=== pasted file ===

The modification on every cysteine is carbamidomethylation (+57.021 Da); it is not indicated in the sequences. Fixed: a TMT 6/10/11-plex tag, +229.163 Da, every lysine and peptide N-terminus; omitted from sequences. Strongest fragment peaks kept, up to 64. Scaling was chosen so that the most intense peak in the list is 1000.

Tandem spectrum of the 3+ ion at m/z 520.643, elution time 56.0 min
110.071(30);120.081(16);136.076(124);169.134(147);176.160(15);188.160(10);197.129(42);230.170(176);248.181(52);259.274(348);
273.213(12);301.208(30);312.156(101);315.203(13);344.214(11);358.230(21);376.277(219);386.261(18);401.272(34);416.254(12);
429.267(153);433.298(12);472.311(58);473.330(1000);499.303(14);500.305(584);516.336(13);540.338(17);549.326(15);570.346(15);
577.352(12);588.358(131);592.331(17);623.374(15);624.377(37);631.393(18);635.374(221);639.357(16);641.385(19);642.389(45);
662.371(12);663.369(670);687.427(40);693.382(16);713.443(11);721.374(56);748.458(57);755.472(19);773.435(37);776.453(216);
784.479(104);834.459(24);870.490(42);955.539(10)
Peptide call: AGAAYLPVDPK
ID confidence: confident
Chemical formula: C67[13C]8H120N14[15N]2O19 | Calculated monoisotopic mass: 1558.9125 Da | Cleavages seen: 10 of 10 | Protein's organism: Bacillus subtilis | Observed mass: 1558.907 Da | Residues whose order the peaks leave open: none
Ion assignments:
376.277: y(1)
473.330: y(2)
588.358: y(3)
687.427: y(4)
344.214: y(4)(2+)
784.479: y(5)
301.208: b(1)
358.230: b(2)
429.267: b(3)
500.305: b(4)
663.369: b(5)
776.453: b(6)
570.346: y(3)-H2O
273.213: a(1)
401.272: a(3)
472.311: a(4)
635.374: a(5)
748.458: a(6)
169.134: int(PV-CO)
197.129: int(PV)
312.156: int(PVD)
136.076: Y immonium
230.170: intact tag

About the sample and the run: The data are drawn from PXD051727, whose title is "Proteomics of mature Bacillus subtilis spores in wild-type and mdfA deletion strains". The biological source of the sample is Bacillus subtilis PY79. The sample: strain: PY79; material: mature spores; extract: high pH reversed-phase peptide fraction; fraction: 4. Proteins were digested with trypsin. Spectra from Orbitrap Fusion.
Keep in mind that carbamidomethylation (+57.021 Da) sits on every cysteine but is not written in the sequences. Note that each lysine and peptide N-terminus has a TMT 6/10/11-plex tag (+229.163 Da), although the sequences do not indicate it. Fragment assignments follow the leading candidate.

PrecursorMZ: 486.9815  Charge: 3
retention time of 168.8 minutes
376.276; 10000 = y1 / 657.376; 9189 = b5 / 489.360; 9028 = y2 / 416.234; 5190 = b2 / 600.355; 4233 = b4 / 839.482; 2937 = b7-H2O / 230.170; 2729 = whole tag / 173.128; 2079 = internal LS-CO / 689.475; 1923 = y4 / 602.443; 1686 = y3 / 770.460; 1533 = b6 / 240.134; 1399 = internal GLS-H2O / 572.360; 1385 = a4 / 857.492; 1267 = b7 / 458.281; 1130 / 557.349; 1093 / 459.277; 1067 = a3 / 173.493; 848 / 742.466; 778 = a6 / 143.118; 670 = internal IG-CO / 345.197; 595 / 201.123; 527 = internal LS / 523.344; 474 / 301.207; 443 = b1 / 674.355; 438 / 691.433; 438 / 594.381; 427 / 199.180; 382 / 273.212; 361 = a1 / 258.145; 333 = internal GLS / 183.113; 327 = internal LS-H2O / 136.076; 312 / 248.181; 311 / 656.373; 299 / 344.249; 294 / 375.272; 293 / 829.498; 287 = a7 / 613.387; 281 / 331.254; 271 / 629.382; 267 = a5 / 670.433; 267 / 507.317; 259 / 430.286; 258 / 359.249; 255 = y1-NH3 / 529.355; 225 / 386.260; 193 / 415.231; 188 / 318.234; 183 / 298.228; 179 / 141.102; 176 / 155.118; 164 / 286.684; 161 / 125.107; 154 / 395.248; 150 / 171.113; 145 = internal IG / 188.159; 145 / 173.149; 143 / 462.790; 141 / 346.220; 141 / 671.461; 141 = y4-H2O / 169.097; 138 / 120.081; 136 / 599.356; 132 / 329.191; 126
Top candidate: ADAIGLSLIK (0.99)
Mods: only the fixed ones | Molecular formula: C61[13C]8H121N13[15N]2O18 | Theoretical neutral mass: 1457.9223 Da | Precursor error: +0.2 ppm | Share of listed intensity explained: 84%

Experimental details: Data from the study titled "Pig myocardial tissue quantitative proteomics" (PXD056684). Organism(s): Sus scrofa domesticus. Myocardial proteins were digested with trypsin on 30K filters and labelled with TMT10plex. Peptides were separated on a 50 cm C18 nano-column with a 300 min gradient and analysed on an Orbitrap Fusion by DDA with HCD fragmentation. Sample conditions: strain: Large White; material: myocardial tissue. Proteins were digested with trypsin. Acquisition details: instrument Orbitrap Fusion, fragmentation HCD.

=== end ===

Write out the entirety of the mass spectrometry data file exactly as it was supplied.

The modification on every cysteine is carbamidomethylation (+57.021 Da); it is not indicated in the sequences. Fixed: a TMT 6/10/11-plex tag, +229.163 Da, every lysine and peptide N-terminus; omitted from sequences. Strongest fragment peaks kept, up to 64. Scaling was chosen so that the most intense peak in the list is 1000.

Tandem spectrum of the 3+ ion at m/z 520.643, elution time 56.0 min
110.071(30);120.081(16);136.076(124);169.134(147);176.160(15);188.160(10);197.129(42);230.170(176);248.181(52);259.274(348);
273.213(12);301.208(30);312.156(101);315.203(13);344.214(11);358.230(21);376.277(219);386.261(18);401.272(34);416.254(12);
429.267(153);433.298(12);472.311(58);473.330(1000);499.303(14);500.305(584);516.336(13);540.338(17);549.326(15);570.346(15);
577.352(12);588.358(131);592.331(17);623.374(15);624.377(37);631.393(18);635.374(221);639.357(16);641.385(19);642.389(45);
662.371(12);663.369(670);687.427(40);693.382(16);713.443(11);721.374(56);748.458(57);755.472(19);773.435(37);776.453(216);
784.479(104);834.459(24);870.490(42);955.539(10)
Peptide call: AGAAYLPVDPK
ID confidence: confident
Chemical formula: C67[13C]8H120N14[15N]2O19 | Calculated monoisotopic mass: 1558.9125 Da | Cleavages seen: 10 of 10 | Protein's organism: Bacillus subtilis | Observed mass: 1558.907 Da | Residues whose order the peaks leave open: none
Ion assignments:
376.277: y(1)
473.330: y(2)
588.358: y(3)
687.427: y(4)
344.214: y(4)(2+)
784.479: y(5)
301.208: b(1)
358.230: b(2)
429.267: b(3)
500.305: b(4)
663.369: b(5)
776.453: b(6)
570.346: y(3)-H2O
273.213: a(1)
401.272: a(3)
472.311: a(4)
635.374: a(5)
748.458: a(6)
169.134: int(PV-CO)
197.129: int(PV)
312.156: int(PVD)
136.076: Y immonium
230.170: intact tag

About the sample and the run: The data are drawn from PXD051727, whose title is "Proteomics of mature Bacillus subtilis spores in wild-type and mdfA deletion strains". The biological source of the sample is Bacillus subtilis PY79. The sample: strain: PY79; material: mature spores; extract: high pH reversed-phase peptide fraction; fraction: 4. Proteins were digested with trypsin. Spectra from Orbitrap Fusion.
Keep in mind that carbamidomethylation (+57.021 Da) sits on every cysteine but is not written in the sequences. Note that each lysine and peptide N-terminus has a TMT 6/10/11-plex tag (+229.163 Da), although the sequences do not indicate it. Fragment assignments follow the leading candidate.

PrecursorMZ: 486.9815  Charge: 3
retention time of 168.8 minutes
376.276; 10000 = y1 / 657.376; 9189 = b5 / 489.360; 9028 = y2 / 416.234; 5190 = b2 / 600.355; 4233 = b4 / 839.482; 2937 = b7-H2O / 230.170; 2729 = whole tag / 173.128; 2079 = internal LS-CO / 689.475; 1923 = y4 / 602.443; 1686 = y3 / 770.460; 1533 = b6 / 240.134; 1399 = internal GLS-H2O / 572.360; 1385 = a4 / 857.492; 1267 = b7 / 458.281; 1130 / 557.349; 1093 / 459.277; 1067 = a3 / 173.493; 848 / 742.466; 778 = a6 / 143.118; 670 = internal IG-CO / 345.197; 595 / 201.123; 527 = internal LS / 523.344; 474 / 301.207; 443 = b1 / 674.355; 438 / 691.433; 438 / 594.381; 427 / 199.180; 382 / 273.212; 361 = a1 / 258.145; 333 = internal GLS / 183.113; 327 = internal LS-H2O / 136.076; 312 / 248.181; 311 / 656.373; 299 / 344.249; 294 / 375.272; 293 / 829.498; 287 = a7 / 613.387; 281 / 331.254; 271 / 629.382; 267 = a5 / 670.433; 267 / 507.317; 259 / 430.286; 258 / 359.249; 255 = y1-NH3 / 529.355; 225 / 386.260; 193 / 415.231; 188 / 318.234; 183 / 298.228; 179 / 141.102; 176 / 155.118; 164 / 286.684; 161 / 125.107; 154 / 395.248; 150 / 171.113; 145 = internal IG / 188.159; 145 / 173.149; 143 / 462.790; 141 / 346.220; 141 / 671.461; 141 = y4-H2O / 169.097; 138 / 120.081; 136 / 599.356; 132 / 329.191; 126
Top candidate: ADAIGLSLIK (0.99)
Mods: only the fixed ones | Molecular formula: C61[13C]8H121N13[15N]2O18 | Theoretical neutral mass: 1457.9223 Da | Precursor error: +0.2 ppm | Share of listed intensity explained: 84%

Experimental details: Data from the study titled "Pig myocardial tissue quantitative proteomics" (PXD056684). Organism(s): Sus scrofa domesticus. Myocardial proteins were digested with trypsin on 30K filters and labelled with TMT10plex. Peptides were separated on a 50 cm C18 nano-column with a 300 min gradient and analysed on an Orbitrap Fusion by DDA with HCD fragmentation. Sample conditions: strain: Large White; material: myocardial tissue. Proteins were digested with trypsin. Acquisition details: instrument Orbitrap Fusion, fragmentation HCD.